LAWRENCE — Mo Bamba didn’t intimidate Marcus Garrett, and in that regard, the towering Texas forward wasn’t unlike most challenges the Kansas basketball freshman has faced this season.

Drawing his first start since a one-off opportunity in the season opener, Garrett had arguably KU’s most exciting in-the-paint highlight Friday in an evening devoid of them thanks to the presence of the Longhorns’ 6-foot-11 ace rim protector. Garrett’s up-and-under reverse layup midway through the first half was the Jayhawks’ best attack on Bamba — who finished with eight blocks — as KU won its Big 12 opener 92-86.

The play dazzled, but as Garrett recalled Sunday, he didn’t really have another option.

“When I drove to the goal I looked to my right and I just seen him coming,” Garrett said. “I knew if I would’ve went straight up he would’ve had an easier chance at blocking, so I wanted to take it to the other side and just use the rim and give him a harder path to block the shot.”

It worked, and while that bucket represented Garrett’s only make in a two-point, 1-for-3-shooting performance in 18 minutes, the guard did enough to earn his second consecutive start when the No. 10-ranked Jayhawks (11-2, 1-0 Big 12) host No. 18 Texas Tech (12-1, 1-0) at 8 p.m. today in Allen Fieldhouse.

Garrett’s stat line against the Longhorns may not have jumped out to the average onlooker, but KU coach Bill Self said the first-yearplayer again did all the little things — something that’s becoming a bit of a habit for the 6-5, 180-pound spark plug.

“I thought he did good,” Self said. “You know, we keep these energy points for miscellaneous things … deflections, steals, dives on thefloor, dunks, offensive rebound attempts, offensive rebounds — all of these things. I believe he graded out with the second-most on theteam behind Udoka (Azubike), and Udoka, it’s easier for him to get ’em because a dunk counts and blocked shots count.

“I’m encouraged with Marcus. I thought he played pretty well.”

Even in limited action — he is appearing in 20.5 minutes per game, the second-lowest mark of the seven rotation players the Jayhawkshave had for the full season — Garrett has turned heads with his defense. He has notched double-digit steals in eight of KU’s 13contests, including three of the team’s last four games.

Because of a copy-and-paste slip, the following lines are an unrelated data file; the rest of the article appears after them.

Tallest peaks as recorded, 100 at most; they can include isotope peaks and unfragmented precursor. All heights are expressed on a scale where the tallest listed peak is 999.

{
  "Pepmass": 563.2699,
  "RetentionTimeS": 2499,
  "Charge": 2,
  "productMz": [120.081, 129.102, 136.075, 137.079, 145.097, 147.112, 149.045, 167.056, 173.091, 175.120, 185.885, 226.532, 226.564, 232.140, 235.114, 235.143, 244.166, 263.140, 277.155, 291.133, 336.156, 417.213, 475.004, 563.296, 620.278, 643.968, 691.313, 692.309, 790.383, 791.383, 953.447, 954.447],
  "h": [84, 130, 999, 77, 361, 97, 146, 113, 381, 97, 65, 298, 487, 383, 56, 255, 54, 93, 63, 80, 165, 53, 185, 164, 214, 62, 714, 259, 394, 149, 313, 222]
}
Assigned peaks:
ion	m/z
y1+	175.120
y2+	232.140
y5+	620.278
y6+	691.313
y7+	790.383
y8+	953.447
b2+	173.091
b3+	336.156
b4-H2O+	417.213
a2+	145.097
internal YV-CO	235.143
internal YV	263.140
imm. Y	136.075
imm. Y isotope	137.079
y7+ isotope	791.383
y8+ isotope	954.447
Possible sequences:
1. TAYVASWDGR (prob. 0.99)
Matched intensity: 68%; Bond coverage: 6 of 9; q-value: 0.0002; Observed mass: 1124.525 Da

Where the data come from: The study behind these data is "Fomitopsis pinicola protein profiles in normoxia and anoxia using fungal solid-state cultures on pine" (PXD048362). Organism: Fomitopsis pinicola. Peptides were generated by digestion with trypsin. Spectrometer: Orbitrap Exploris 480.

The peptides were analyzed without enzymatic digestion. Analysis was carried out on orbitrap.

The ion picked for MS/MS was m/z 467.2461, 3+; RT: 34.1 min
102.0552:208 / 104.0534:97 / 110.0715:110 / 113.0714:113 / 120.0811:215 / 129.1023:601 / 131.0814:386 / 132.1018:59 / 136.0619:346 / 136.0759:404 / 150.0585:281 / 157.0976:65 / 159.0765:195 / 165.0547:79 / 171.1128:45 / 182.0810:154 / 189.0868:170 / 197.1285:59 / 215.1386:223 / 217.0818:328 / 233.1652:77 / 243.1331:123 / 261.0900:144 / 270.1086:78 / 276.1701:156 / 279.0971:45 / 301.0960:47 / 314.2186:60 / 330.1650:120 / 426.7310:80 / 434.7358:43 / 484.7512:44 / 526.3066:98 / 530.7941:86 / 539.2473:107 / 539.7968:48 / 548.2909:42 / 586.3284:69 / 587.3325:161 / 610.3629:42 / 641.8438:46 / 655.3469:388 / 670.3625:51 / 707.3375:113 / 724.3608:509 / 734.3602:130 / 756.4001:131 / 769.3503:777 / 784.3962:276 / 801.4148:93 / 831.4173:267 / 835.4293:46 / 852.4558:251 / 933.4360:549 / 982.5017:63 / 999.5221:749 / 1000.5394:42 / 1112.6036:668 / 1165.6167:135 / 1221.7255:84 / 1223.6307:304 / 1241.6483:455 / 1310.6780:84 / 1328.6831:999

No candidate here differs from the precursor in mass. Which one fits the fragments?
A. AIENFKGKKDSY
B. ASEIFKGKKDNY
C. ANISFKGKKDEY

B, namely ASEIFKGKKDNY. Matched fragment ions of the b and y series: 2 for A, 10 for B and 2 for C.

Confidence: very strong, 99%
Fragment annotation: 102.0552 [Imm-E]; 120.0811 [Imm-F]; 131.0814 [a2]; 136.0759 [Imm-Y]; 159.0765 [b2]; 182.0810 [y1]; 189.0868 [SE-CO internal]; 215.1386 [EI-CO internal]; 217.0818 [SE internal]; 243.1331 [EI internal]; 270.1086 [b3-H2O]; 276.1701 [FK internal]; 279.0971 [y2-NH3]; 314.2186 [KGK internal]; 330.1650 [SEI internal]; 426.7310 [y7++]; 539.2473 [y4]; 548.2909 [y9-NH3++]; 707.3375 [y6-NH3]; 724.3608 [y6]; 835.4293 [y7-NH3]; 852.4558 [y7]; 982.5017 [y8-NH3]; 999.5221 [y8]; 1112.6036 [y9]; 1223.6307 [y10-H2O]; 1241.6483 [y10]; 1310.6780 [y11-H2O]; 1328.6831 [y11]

Garrett, who played under former Washington State head coach and Kansas City, Kan., native Paul Graham at Skyline High School inDallas, said he views defense as the key component to any game.

“I feel like if you can stop a team from scoring you can win the game,” Garrett said. “So when I come out on the court I just try to stopmy man from scoring as best I can.”

Garrett’s freshman campaign hasn’t been perfect. He’s shot 41.3 percent from the floor and 19 percent from 3-point range en route toaveraging 3.8 points and, after reaching double figures in scoring in three of his first five games, hasn’t reached that mark since Nov.24. He’s missed his last 10 attempts beyond the arc, a stretch that dates back to a three-make game Nov. 21.

Self said he still believes Garrett “can play a lot better” and added driving and finishing at the rim as he did against Bamba should bethe guard’s bread and butter.

“He’s got to get to the point where he can keep people honest with his shot,” Self said, “and right now he hasn’t shot it well the pastseveral games.”

Still, there’s yet to be a game this season where the offensively loaded Jayhawks have needed Garrett to score. When he starts againstthe Red Raiders, Garrett will be on the floor with four teammates averaging at least 15.3 points.

“Of course (it helps),” Garrett said. “Knowing you’ve got people around you that can go score the ball any time, it always takes pressureoff you.”

There’s one more piece to this evolving lineup puzzle for the Jayhawks — sophomore guard Malik Newman, who has been slowed witha sore foot but didn’t start against Texas in what Self called a coach’s decision and a desire to inject a higher activity level into thestarting lineup.

Newman is averaging 10.6 points and, if there’s a silver lining to the decision to move him into the sixth-man role, it could be inproviding a lift in an area that has been nonexistent to this point in the season for the Jayhawks.

“You know what, we’ve been getting no offense off the bench,” Self said. “If this is handled correctly and minds are right and it doesn’taffect people, it could end up being kind of a bonus for us, I think.”